Anhinga (Anhinga anhinga), sometimes called Snakebird, Darter, American
Darter, or Water Turkey, is a water bird of the warmer parts of
North America and South America. The word "anhinga" comes
from the Brazilian Tupi language and means devil bird or snake bird.
is a cormorant-like bird with an average body length of 85 cm (35
in), a wingspan of 117 cm (45 in), and a weight of 1,350 g. It is
a dark-plumaged fish-eater with a very long neck, and often swims
with only the neck above water. When swimming in this style the
name Snakebird is apparent, since only the colored neck appears
above water the bird looks like a snake ready to strike.
Anhinga is a member of the darter family, Anhingidae, and is closely
related to Indian (Anhinga melanogaster), African (Anhinga rufa),
and Australian (Anhinga novaehollandiae) Darters.
Anhinga's feathers are not waterproofed by oils like those of ducks,
and can get waterlogged, causing the bird to become barely buoyant.
However, this allows it to dive easily and search for prey under
the water. It can stay down for significant periods. Anhingas eat
fish and amphibians.
necessary, the Anhinga will dry out its wings and feathers. It will
perch for long periods with its wings spread to allow the drying
process, as do cormorants. If it attempts to fly while its wings
are wet, it has great difficulty getting off the water and takes
off by flapping vigorously while 'running' on the water. Anhinga
will often search for food in small groups.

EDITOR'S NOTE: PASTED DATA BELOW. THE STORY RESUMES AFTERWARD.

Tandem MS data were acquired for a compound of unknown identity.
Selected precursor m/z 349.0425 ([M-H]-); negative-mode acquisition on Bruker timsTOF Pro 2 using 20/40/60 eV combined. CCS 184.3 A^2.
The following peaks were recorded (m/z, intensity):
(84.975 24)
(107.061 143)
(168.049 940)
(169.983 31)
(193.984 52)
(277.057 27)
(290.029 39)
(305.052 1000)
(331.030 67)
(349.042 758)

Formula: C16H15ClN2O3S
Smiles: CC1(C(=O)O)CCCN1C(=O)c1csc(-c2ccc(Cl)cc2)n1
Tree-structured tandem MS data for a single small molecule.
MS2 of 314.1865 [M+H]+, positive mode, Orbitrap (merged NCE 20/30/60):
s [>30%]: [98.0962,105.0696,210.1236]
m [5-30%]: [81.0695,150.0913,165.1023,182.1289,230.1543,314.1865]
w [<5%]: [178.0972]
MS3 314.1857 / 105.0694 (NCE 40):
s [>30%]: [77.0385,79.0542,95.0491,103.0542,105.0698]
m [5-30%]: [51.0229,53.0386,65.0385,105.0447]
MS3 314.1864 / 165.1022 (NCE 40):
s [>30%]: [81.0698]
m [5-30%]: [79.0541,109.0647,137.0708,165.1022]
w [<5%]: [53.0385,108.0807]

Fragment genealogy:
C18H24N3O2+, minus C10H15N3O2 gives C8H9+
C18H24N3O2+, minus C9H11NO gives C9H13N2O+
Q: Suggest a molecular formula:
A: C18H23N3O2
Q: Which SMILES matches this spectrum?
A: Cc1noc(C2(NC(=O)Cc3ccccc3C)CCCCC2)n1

The anhinga genus is found all over the world in warm shallow waters.
The American Anhinga has been subdivided into two subspecies - A.
a. anhinga and A. a. leucogaster - based on their location. A. a.
anhinga can be found mainly east of the Andes in South America and
also the islands of Trinidad and Tobago. A. a. leucogaster can be
found in the southern United States, Mexico, Cuba, and Grenada.
birds that live in the extreme north and south of their range migrate
and do so based on temperature and available sunlight. Anhingas
will migrate towards the equator during winter but this range is
"determined by the amount of sunshine to warm the chilled birds".
Although not in their usual range, anhingas have been found as far
north as the states of Pennsylvania and Wisconsin in the United
of anhingas often migrate with other birds and have been described
as resembling black paper gliders.
description and taxonomy
The A. anhinga species is a large bird and measures approximately
35 in (88.9 cm) in length with a 45 in (1.14 m) wingspan. The A.
a. anhinga is larger than A. a. leucogaster and has "broader
buffy tail lips".3] The weight is 2.7 lb (1.22 kg). The bill
is long (about twice the length of the head), sharply pointed and
yellow as are the webbed feet.
of the male Anhinga's body is a glossy black green with the wings,
base of wings, and tail being a glossy black blue. The tip of
the tail has white feathers. The back of the head and the neck
have elongated feathers that have been described as gray or
light purple white. The upper back of the body and wings is spotted
or streaked with white.
female Anhinga is similar to the male Anhinga except that it has
a pale gray-buff or light brown head, neck, and upper chest.
The lower chest or breast is a chestnut color and as compared to
the male, the female has a more brown back.
hatchling starts out bald but gains tan down within a few days of
hatching. Within two weeks the tan down has been replaced by white
down. Three weeks after hatching, the first juvenile feathers appear.
Juveniles are mostly brown until first breeding after the second
or third winter.
bird is often mistaken for a double-crested cormorant due to its
similar size and behavior. However, the two species can be differentiated
by their tails and bills. The tail of the anhinga is wider and much
longer than that of the cormorant. The bill of the anhinga is pointed,
while the bill of the cormorant has a hook-tip.
The Anhinga is protected in the US under the Migratory Bird Treaty
Act of 1918. The number of individual anhingas have not been
estimated but they are considered to be of least concern because
of the frequency of their occurrence in their 15,000,000 km²